Tulcea (Tool'cha)

Tulcea - Romania

General Information

Fast Facts

Location: Eastern Romania (County: Tulcea)
Size: 5.4 sq. miles (14 sq. kilometers)
Elevation: 100 ft. (30 meters)
Population: 91,000
Inhabited since: 400 BC
First documented: 200 BC (Aegyssus)

Tulcea - City Highlights

Tulcea The city of Tulcea, laid out on seven hills like Rome, has been an important harbor since ancient times. Founded in the 7th century BC by the Dacians, Aegyssus, as the city was known in antiquity, was conquered by the Romans who rebuilt it after their plans, their technique and architectural vision. Aegussyus was first mentioned in the documents of Diodorus of Sicily (3rd century BC) and later, in the works of the Latin poet, Ovid, who referred to it in Ex Ponto, attesting that the name traces its origin back to its founder, a Dacian named Carpyus Aegyssus.

The town was successively under Byzantine (5th - 7th century), Genoese (10th - 13th century) and Ottoman rule before finally being reunited with Romania in 1878.

Some of the highlights include St. Nicholas' Church (1865), the Azzizie Mosque (1924), the Danube Delta History Museum, the Art Museum, and the History and Archeology Museum. The local Lipovani Russian and Turkish minorities lend the city a multi-ethnic flavor.


Danube Delta Natural History Museum
(Muzeul de Stiintele Naturii Delta Dunarii)

Address: Str. Progresului 32
Tel: 0240 515.866
Open: Tue. - Sun. 10:00am - 6:00pm (Oct. - Apr. 10:00am - 4:00pm); Closed Mon.
Admission charge
A good introduction to the region's flora and fauna plus the traditional way of life of the Danube Delta's fishermen can be found here. The live fish collection comprises local prey and domestic species from lakes, rivers and seas, as well as exotic species from Latin America, South America (northern part), southwest Asia and central Africa.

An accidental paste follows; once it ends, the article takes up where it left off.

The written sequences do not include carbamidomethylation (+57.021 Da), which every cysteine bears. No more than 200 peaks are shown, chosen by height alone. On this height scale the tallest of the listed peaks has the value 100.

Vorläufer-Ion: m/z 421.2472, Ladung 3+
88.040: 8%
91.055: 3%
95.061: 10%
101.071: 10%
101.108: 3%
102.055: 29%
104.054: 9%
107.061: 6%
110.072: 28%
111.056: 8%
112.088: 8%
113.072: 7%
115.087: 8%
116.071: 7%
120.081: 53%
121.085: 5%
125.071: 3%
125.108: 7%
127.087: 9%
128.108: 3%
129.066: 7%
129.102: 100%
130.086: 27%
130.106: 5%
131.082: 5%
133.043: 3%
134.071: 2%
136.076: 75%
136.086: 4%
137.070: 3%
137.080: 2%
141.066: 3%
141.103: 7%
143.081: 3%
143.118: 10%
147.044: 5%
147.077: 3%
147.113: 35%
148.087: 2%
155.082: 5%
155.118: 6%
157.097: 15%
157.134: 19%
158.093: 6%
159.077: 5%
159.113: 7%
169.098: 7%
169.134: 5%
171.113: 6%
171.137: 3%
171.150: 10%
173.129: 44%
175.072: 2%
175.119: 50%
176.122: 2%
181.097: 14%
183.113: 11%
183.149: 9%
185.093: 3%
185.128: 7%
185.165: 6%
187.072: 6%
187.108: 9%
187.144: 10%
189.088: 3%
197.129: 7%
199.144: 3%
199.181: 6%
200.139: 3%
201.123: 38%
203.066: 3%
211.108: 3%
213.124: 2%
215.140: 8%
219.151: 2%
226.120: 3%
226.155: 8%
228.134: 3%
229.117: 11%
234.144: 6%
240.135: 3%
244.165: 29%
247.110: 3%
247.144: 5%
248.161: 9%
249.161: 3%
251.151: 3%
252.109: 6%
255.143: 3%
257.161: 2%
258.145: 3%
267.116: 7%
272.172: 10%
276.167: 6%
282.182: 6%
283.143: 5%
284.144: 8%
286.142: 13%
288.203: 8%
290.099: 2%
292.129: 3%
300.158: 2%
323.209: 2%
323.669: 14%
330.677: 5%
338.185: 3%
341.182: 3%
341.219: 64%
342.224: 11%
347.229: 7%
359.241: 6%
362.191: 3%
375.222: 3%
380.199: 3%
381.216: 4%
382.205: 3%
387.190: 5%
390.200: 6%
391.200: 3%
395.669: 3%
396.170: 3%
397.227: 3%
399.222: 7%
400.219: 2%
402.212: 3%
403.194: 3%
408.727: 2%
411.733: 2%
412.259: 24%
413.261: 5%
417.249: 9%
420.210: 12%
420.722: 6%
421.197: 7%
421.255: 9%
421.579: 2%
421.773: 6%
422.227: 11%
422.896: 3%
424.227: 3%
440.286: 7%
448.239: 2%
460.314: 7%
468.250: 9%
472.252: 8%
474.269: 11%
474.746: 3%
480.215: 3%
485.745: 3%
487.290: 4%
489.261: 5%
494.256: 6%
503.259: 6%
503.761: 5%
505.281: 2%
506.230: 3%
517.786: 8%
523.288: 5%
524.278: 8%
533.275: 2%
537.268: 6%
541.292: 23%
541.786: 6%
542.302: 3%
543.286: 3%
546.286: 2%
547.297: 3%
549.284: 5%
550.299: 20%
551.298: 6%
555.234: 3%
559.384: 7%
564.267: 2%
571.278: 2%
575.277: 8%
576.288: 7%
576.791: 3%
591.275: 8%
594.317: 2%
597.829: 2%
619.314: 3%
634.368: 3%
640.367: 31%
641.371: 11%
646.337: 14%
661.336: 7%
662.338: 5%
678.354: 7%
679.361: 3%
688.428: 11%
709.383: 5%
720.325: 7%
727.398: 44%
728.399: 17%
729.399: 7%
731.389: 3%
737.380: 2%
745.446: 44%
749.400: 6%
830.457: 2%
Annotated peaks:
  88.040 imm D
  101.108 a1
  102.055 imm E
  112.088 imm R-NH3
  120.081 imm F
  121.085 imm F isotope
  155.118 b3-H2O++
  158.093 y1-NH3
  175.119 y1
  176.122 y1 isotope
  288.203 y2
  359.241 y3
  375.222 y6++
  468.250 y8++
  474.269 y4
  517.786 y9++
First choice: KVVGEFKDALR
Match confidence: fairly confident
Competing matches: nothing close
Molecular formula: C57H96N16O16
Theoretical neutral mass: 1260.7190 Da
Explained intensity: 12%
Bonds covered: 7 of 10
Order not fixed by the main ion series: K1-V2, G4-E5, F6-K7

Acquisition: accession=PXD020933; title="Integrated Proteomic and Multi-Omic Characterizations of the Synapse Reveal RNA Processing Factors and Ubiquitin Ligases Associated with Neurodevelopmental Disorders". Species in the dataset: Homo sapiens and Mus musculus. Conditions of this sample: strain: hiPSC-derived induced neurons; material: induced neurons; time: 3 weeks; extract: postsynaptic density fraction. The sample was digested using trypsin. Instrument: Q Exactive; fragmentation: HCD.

Art Museum (Muzeul de Arta)

Address: Str. Grigore Antipa 2
Tel: 0240 513.249
Open: Tue. - Sun. 10:00am - 6:00pm (Oct. - Apr. 10:00am - 4:00pm); Closed Mon.
The museum houses over 700 glass and wooden icons, as well as an interesting collection of vanguard paintings and sculptures by some of Romania's prominent artists: Nicolae Tonitza, Theodor Pallady, Nicolae Grigorescu, Frederic Stork, Ion Jalea, Oscar Han, Victor Brauner.

Folk Art & Ethnographic Museum (Muzeul de Etnografie si Arta Populara)

Address: Str. 9 Mai nr. 2
Open: Tue. - Sun. 10:00am - 6:00pm (Oct. - Apr. 10:00am - 4:00pm); Closed Mon.
Here you will find an ethnographic collection containing agricultural and fishing tools along with a folk art collection of household and decorative fabrics, traditional costumes and jewelry.

History & Archeology Museum (Muzeul de Istorie si Arheologie)

Address: Str. Gloriei
Open: Tue. - Sun. 10:00am - 6:00pm (Oct. - Apr. 10:00am - 4:00pm); Closed Mon.
This museum presents a history of the northern Dobrogea region from ancient times to the medieval age. On display are some 90,000 archaeological objects, numismatic pieces and old documents organized in special collections which include ceramics, bronzes, sculptural and epigraphic pieces, jewels and paleo-Christian objects.

Nearby Attractions

Niculitel Basilica & Sarica Niculitel Vineyards

Where: 18 miles west of Tulcea
Access: car, bus
The town of Niculitel is well-known for its vineyards, but also for a Christian basilica built in 370 AD during the reign of Emperor Valerius. In 1971, a violent rain washed away the earth concealing the church, revealing a unique monument, a crypt housing the bones of four Christian martyrs (Zotikos, Attalos, Kamasis and Phillipos). The four coffins can now be seen at Cocos Monastery. More info:
Sarica Niculitel Vineyard

Celic Dere Monastery

Where: 18 miles west of Tulcea
Access: car, bus
Celic Dere Monastery (meaning "Steel Brook" in the Turkish language) was established as a monastic settlement in 1841 by Romanian and Russian monks. The monastery's museum contains various religious objects, a rich collection of old books, antique handmade carpets and the oldest icon in Romania, brought from Mt. Athos in Greece.

Cocos Monastery

Where: 18 miles west of Tulcea
Access: car, bus
Cocos Monastery was established in 1833. Besides the impressive collections of fine and decorative art, archeological finds and old coins, it shelters the bones of the oldest Christian martyrs discovered in Europe.